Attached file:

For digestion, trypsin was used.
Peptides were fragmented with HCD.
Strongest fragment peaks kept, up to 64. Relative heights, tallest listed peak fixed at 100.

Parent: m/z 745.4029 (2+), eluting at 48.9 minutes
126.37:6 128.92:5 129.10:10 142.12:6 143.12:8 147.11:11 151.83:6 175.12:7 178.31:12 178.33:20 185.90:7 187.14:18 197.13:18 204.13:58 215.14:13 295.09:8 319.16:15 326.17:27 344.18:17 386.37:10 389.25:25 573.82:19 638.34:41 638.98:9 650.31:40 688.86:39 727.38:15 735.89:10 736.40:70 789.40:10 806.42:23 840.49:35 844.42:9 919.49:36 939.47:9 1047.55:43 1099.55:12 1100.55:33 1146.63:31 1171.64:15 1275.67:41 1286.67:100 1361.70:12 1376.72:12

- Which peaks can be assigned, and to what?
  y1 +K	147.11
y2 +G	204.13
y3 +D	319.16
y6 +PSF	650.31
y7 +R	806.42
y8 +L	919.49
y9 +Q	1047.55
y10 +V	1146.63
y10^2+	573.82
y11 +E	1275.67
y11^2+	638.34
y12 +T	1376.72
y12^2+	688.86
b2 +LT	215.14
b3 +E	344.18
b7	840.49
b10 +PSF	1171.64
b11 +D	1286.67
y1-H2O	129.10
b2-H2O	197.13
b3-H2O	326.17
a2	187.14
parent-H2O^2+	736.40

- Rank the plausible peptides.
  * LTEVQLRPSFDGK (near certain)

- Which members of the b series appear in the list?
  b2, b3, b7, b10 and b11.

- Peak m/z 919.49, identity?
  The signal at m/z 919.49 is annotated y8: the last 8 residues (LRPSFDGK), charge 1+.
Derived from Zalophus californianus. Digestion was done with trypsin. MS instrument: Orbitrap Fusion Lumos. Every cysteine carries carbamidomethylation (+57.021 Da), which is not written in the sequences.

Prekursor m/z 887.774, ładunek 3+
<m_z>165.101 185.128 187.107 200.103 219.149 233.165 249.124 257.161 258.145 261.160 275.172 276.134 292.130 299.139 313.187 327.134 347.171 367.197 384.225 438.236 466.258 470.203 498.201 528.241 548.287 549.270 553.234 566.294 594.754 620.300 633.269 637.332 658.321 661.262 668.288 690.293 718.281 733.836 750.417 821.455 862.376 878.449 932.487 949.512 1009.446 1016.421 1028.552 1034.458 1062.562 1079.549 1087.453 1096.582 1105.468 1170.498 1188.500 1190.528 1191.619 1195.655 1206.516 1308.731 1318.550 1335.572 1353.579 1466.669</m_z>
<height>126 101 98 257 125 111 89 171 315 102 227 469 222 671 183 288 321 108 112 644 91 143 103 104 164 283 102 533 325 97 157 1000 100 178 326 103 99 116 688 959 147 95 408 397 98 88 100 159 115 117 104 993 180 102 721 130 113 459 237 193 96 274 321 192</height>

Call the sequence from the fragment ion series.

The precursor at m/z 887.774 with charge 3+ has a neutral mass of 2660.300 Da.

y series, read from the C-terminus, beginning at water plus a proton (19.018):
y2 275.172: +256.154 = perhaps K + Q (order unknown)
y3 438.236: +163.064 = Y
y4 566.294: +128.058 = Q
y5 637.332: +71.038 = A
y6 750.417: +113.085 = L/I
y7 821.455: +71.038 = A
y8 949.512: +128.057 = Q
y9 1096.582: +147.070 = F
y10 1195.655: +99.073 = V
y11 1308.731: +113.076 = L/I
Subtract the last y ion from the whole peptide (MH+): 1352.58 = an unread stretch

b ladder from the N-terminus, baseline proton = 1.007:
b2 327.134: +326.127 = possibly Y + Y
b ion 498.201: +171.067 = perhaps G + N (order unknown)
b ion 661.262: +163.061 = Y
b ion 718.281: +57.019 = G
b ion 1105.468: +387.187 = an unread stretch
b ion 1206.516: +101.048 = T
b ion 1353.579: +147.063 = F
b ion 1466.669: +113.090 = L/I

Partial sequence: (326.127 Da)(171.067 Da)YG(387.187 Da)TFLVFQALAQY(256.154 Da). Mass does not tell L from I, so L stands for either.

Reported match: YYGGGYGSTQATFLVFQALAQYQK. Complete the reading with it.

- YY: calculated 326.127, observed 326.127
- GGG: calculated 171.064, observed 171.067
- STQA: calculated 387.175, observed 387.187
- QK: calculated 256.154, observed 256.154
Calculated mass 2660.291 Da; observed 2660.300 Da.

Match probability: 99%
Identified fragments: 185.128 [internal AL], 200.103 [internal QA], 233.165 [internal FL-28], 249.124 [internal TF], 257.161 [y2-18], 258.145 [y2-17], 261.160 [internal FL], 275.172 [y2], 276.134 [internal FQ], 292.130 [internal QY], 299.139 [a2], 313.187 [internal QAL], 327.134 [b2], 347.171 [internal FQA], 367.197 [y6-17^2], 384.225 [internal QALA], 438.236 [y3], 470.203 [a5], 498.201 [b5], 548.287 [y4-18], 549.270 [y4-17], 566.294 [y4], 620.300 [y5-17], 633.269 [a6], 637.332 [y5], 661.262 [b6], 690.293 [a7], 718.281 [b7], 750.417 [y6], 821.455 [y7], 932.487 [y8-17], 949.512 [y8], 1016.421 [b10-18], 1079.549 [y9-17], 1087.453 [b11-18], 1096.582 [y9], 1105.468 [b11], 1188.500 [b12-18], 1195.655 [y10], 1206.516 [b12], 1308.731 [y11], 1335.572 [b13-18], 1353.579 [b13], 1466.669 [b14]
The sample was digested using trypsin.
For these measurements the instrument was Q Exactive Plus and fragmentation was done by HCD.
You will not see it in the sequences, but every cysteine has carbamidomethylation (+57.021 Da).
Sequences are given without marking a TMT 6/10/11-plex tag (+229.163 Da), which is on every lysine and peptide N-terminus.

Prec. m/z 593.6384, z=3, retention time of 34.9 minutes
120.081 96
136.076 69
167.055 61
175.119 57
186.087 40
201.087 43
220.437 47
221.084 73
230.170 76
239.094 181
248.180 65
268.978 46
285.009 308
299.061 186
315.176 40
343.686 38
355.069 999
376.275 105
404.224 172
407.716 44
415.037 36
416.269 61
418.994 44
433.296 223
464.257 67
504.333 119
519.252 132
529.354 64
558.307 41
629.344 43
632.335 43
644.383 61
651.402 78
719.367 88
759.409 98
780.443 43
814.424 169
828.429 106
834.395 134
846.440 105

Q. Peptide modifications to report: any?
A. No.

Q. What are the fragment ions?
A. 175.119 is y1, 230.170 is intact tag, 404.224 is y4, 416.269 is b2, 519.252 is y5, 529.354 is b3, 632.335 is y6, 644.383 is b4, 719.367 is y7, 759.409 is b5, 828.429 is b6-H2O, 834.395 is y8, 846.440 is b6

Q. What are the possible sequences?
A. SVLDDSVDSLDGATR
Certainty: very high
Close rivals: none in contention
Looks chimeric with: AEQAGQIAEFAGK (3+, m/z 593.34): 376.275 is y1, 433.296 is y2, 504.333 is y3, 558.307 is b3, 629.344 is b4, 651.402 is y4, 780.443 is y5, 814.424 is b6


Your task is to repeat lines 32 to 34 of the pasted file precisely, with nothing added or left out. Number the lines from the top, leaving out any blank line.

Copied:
- Which members of the b series appear in the list?
  b2, b3, b7, b10 and b11.

- Peak m/z 919.49, identity?